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Reading Classics Together

December 10, 2009

Today we come to our fifth reading in John Murray’s classic book Redemption Accomplished and Applied. I’ve made no secret of the fact that I’ve really been looking forward to reaching the book’s second section—the one dealing with the application of the atonement to God’s elect. This week’s reading begins this long-awaited discussion that really comprises the heart of the book and its most distinctively-Reformed teaching.

Summary
The first chapter of this new section provides Murray’s defense for the order in which he will discuss the various acts and processes that together comprise the way in which God has seen fit to save a people for himself. Murray dedicates a chapter to each of nine of these and seeks to do so in the logical order in which they occur. Hence in this chapter, as he provides his rationale for the order of the next nine chapters, he is at the same time providing a brief defense of the Reformed understanding of the order of salvation. Most theologians, Reformed or otherwise, agree with the general order. In any case, for example, justification must precede sanctification and perseverance must precede glorification. There are a couple of items, though, that generate a great deal of disagreement (with God’s call or election being the foremost among them). It is to these that Murray gives the bulk of his attention.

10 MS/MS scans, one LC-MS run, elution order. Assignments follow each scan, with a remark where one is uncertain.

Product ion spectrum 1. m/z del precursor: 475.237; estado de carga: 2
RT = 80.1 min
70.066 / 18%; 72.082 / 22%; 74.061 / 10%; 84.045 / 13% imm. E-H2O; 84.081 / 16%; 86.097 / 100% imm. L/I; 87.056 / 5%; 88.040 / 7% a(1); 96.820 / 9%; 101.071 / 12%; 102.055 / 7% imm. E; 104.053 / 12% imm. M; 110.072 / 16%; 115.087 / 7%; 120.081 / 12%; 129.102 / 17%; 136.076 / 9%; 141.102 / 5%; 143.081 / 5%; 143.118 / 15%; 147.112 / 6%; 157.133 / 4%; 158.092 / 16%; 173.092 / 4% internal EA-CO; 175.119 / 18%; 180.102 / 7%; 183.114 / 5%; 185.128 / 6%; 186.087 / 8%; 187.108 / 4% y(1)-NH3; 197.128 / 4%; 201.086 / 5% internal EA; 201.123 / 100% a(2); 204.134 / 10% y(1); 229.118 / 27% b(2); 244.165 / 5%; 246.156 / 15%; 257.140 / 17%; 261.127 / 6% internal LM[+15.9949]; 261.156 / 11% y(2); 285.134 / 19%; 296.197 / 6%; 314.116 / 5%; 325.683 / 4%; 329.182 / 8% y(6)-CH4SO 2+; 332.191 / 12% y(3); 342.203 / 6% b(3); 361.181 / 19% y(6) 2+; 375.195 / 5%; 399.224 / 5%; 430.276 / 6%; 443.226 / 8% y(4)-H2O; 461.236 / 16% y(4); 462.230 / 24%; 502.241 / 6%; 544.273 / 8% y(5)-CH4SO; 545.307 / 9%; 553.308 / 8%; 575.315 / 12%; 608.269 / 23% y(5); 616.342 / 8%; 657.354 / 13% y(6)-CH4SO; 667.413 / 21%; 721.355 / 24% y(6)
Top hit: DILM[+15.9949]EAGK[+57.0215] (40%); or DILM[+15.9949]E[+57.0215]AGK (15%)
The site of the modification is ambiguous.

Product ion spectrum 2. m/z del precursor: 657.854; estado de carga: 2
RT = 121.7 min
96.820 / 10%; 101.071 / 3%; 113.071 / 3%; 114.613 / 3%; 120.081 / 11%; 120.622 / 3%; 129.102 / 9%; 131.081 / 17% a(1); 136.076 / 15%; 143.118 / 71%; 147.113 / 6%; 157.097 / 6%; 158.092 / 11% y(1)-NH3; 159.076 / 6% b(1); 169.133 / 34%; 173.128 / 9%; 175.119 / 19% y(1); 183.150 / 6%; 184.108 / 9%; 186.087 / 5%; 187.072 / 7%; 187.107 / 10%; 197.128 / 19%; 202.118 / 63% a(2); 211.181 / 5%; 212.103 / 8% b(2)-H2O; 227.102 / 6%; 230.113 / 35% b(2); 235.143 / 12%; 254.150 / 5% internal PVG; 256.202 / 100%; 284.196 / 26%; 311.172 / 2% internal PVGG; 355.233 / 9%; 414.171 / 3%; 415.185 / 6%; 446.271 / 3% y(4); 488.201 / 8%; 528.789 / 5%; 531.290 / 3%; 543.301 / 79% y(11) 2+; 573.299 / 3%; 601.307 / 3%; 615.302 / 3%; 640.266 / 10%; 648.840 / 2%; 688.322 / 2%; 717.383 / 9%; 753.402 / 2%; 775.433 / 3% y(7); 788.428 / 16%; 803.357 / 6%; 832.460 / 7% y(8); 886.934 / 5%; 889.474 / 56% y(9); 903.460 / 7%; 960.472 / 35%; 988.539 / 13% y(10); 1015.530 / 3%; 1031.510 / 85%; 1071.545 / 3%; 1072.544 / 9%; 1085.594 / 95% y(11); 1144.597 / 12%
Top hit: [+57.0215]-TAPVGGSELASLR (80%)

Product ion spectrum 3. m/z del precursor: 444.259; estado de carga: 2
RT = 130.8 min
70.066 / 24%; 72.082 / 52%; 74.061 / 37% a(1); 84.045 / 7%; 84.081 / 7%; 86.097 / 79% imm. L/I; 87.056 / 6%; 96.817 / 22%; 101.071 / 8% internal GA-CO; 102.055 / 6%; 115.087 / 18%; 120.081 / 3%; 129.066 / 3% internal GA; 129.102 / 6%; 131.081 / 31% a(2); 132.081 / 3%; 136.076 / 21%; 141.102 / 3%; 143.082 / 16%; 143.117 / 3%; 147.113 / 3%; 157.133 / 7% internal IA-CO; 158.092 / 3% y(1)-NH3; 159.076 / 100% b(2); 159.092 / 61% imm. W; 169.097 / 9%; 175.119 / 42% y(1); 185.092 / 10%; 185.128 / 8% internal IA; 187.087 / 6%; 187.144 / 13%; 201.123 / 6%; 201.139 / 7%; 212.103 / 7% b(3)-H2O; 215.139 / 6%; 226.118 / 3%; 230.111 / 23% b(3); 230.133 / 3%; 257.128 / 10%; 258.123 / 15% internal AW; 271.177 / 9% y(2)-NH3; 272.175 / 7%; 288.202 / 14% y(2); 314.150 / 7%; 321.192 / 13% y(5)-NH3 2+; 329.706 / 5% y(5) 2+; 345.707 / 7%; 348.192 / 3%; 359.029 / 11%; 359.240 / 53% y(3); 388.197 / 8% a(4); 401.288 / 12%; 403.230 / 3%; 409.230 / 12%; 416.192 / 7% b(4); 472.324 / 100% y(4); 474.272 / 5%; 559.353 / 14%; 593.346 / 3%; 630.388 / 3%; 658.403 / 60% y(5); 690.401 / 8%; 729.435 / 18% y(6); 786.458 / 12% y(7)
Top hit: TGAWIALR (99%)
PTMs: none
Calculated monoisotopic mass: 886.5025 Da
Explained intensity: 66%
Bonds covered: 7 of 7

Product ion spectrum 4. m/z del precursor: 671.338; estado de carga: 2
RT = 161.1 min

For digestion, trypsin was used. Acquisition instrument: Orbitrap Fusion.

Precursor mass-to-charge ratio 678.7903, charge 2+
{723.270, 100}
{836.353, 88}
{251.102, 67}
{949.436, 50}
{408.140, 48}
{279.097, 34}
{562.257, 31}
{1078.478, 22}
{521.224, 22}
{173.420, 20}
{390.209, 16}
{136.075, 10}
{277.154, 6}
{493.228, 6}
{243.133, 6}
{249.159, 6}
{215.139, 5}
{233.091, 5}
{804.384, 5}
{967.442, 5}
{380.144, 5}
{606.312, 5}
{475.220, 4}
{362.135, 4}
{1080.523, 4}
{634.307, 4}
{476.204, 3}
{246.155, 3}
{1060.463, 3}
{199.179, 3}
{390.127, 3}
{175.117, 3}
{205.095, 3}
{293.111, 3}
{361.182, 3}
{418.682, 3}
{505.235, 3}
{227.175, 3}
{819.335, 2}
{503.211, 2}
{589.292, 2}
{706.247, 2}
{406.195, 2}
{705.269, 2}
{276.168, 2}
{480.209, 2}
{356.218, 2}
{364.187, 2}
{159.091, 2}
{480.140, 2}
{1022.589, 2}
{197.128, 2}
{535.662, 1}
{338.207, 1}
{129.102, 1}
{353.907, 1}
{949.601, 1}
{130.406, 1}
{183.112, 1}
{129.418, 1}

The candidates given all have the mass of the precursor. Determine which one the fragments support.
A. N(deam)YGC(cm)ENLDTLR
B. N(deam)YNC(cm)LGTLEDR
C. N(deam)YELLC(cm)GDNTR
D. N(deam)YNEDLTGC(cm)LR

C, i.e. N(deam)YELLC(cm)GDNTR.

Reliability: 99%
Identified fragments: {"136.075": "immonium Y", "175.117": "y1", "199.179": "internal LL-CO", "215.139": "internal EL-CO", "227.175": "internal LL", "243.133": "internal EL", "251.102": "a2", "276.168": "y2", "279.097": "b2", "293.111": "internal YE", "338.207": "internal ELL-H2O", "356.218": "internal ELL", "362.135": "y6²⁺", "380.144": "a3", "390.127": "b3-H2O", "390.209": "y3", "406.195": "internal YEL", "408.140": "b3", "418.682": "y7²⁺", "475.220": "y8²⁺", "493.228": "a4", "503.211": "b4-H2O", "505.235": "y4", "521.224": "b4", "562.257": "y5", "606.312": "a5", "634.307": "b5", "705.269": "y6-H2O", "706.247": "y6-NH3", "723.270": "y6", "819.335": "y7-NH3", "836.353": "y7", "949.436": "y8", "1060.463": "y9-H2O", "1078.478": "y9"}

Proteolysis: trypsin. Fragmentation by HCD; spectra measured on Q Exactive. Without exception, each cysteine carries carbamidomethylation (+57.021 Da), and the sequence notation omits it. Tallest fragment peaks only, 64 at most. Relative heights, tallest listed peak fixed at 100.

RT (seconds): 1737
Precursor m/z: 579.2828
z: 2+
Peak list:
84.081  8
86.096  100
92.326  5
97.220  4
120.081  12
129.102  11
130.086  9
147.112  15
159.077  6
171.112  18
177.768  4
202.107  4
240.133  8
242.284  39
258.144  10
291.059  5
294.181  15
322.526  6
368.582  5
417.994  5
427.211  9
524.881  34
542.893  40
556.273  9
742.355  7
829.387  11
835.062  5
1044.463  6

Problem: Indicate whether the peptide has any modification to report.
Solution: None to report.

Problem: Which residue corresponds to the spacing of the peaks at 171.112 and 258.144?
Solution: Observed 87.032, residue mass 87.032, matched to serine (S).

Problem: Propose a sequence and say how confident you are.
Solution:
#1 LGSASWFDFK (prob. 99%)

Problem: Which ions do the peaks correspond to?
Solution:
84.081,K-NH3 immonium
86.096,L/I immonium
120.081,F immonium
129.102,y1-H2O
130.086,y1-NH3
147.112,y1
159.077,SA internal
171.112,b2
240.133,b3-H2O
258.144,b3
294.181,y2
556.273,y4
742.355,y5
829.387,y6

Carefully and logically, appealing to both Scripture and logic, Murray builds his case. Because this is just one small chapter in quite a short book he is unable to do an exhaustive examination of any one of the acts. Instead, then, he offers an overview. But even then it is one that would be difficult to refute.

As I’ve sought to summarize this chapter I’ve realized that no summary can do it justice. Murray moves very quickly and any summary I offer will either be far too long or far too short. Since this is a blog and most people only skim it anyway, I’ll err on the side of brevity. I’ll just skip to the end where we find that Murray settles on this order: calling, regeneration, faith and repentance, justification, adoption, sanctification, perseverance, glorification. He says, “When this order is carefully weighed we find that there is a logic which evinces and brings into clear focus the governing principle of salvation in all of its aspects, the grace of God in its sovereignty and efficacy. Salvation is of the Lord in its application as well as in its conception and accomplishment.” God is sovereign from beginning to end.